Thousands of medical applications (apps) are available for mobile devices. Finding accurate, health care provider–centered apps may be time consuming and frustrating for urogynecologists. The objective of this study was to identify and evaluate urogynecology (urogyn) apps using a modified APPLICATIONS scoring system.
Urogyn apps were identified from the Apple iTunes and Google Play Stores using the following 10 MeSH terms: urogynecology, incontinence, prolapse, urinary tract infection, pelvic surgery, fecal incontinence, defecation disorder, voiding disorder, urethral diverticulum, and fistula. Patient-centered and inaccurate apps were excluded. The remaining apps were evaluated with a modified APPLICATIONS scoring system, which included both objective and subjective criteria to determine each app's ability to aid in clinical decision making and to provide informational data. Objective rating components were price, paid subscription, literature referenced, in-app purchases, Internet connectivity, advertisements, text search field, interplatform compatibility and incorporated images, figures, videos, and special features. Subjective rating components were ease of navigation and presentation.
Our search yielded 133 and 235 apps in the Apple iTunes and Google Play Stores, respectively. Only 8 apps (4 of which were in both stores) were determined to be accurate and useful; these were evaluated using the modified APPLICATIONS scoring system. The top-rated app was Practical Urology.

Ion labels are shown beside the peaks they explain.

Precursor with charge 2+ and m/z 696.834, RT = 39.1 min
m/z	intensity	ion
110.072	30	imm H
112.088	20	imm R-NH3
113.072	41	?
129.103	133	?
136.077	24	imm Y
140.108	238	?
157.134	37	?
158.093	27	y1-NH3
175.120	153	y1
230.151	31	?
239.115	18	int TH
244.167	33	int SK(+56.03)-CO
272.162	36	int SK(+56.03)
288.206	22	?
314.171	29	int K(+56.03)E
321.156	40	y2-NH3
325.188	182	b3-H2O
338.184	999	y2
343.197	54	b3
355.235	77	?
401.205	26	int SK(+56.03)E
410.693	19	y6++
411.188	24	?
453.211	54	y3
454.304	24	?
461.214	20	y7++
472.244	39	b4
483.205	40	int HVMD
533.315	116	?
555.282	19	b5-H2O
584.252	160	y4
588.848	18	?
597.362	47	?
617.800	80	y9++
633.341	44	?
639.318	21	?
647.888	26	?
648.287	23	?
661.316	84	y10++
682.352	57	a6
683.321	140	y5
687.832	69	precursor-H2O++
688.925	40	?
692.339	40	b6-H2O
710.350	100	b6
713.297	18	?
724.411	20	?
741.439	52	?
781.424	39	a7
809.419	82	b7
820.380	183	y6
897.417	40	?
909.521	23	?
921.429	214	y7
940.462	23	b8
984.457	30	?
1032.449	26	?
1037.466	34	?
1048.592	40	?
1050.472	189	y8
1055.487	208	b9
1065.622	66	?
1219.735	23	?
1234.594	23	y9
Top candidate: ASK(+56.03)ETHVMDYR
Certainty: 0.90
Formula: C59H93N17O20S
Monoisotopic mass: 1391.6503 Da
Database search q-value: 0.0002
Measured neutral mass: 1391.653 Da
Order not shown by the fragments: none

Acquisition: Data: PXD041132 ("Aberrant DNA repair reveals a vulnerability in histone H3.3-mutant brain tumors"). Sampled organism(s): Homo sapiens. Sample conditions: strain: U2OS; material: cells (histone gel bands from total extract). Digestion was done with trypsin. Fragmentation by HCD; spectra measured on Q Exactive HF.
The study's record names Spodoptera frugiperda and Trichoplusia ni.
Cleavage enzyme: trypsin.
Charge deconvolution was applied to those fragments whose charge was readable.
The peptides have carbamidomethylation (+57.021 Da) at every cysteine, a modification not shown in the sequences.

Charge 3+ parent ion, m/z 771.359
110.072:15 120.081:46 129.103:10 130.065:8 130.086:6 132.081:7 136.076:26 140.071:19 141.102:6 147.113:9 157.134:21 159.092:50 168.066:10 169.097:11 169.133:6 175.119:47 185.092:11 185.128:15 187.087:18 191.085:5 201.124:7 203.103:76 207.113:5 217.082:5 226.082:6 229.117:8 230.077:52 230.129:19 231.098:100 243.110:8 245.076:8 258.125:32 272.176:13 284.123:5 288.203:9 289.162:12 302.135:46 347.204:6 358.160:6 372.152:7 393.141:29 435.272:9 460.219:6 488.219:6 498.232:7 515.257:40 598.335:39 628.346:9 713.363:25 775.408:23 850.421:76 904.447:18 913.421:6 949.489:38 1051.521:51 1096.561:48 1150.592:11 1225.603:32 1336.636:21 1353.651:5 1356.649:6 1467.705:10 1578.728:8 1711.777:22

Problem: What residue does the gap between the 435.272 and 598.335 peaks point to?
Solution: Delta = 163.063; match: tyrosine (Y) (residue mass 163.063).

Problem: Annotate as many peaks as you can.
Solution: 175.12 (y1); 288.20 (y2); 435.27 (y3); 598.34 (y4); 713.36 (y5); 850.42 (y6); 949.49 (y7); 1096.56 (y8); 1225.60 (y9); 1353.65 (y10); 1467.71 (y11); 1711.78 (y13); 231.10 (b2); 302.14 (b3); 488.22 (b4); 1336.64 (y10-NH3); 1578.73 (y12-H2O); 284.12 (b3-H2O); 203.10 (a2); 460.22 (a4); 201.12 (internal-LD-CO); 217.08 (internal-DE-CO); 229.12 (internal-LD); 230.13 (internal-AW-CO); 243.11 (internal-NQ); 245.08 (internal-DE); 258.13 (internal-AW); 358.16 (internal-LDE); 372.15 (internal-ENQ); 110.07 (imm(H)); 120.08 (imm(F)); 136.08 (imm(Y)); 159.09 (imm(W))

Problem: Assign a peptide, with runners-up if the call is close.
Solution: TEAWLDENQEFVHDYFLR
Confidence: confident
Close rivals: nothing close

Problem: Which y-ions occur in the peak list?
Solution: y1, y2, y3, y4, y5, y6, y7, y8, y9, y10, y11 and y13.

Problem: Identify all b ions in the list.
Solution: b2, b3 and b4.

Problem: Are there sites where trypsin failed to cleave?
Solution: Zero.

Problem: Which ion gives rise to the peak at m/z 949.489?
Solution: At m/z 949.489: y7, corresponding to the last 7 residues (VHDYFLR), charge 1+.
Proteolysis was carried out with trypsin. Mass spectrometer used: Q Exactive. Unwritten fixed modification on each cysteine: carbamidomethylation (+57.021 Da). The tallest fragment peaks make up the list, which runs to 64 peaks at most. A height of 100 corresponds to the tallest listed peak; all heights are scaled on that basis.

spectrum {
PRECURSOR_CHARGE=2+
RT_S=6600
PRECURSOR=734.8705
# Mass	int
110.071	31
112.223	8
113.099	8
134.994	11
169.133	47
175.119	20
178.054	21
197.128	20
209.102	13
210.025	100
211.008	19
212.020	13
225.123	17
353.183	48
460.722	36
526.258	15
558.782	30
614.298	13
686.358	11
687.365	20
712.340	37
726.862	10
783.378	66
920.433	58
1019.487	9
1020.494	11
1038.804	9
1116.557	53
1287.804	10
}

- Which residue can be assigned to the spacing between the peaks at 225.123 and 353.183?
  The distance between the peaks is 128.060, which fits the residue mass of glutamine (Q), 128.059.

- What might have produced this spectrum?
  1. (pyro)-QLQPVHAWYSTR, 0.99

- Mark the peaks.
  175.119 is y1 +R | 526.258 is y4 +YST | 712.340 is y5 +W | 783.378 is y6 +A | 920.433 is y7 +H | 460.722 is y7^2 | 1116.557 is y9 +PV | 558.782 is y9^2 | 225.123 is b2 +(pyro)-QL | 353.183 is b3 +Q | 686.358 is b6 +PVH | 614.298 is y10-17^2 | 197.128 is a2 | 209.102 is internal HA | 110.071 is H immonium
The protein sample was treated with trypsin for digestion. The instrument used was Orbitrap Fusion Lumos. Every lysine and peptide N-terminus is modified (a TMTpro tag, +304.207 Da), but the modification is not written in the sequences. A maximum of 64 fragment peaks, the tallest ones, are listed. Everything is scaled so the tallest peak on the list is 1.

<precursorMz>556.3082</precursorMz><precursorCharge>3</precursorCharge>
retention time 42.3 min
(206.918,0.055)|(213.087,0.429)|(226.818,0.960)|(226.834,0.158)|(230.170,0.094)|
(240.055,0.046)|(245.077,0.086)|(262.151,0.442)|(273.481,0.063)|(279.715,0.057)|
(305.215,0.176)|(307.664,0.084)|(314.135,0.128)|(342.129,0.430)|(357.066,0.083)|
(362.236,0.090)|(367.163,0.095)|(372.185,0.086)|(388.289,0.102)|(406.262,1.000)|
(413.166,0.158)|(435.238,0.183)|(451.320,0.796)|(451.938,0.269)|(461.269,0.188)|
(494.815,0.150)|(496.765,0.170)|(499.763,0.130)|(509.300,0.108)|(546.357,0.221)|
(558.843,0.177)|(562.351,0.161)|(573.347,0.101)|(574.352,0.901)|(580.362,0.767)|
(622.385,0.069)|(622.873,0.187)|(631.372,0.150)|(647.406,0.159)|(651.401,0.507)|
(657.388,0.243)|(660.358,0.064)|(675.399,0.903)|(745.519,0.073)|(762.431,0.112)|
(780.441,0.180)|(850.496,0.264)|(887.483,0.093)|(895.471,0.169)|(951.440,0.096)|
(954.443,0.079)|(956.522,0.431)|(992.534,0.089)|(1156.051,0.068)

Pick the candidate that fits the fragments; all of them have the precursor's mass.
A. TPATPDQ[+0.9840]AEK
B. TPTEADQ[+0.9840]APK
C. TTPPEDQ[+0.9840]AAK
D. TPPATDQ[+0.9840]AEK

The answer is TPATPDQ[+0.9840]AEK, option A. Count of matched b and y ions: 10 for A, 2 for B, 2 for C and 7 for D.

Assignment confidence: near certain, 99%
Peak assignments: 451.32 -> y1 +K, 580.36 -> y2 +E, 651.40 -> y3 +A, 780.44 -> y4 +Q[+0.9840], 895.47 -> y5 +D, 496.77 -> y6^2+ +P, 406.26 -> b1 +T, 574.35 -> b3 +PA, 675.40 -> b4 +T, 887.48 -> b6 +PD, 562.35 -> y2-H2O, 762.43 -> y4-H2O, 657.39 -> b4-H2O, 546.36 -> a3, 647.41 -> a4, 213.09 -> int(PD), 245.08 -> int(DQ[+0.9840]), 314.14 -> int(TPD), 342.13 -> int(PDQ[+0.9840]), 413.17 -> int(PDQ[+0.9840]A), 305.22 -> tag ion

Few accurate clinical decision-making and informational apps exist for urogynecologists. Apps varied by comprehensiveness and quality. This study highlights the importance of systematically reviewing and rating medical apps. It also emphasizes the need for developing accurate apps for urogynecologists that improve health care provider performance and patient outcomes.
From the *Department of Gynecology and Obstetrics, Division of Urogynecology, Stanford University Hospital, Palo Alto, CA; †Department of Obstetrics, Gynecology, and Reproductive Science, Icahn School of Medicine at Mount Sinai, New York, NY; ‡Department of Gynecology and Women's Health, Cleveland Clinic Florida, Weston, FL; and §Department of Obstetrics and Gynecology, Division of Urogynecology, Emory University School of Medicine, Atlanta, GA.
Place of research: New York, NY USA.
Presented at the 2017 ACOG Clinical and Scientific Meeting, San Diego, CA.
This study was funded by the Department of Obstetrics, Gynecology, and Reproductive Science at Icahn School of Medicine at Mount Sinai.
Correspondence: Shannon Wallace, MD, Department of Gynecology and Obstetrics, Division of Urogynecology, Stanford University Hospital, 300 Pasteur Drive, Grant S285, Palo Alto, CA. E-mail: email@example.com, firstname.lastname@example.org.
The authors have declared they have no conflicts of interest.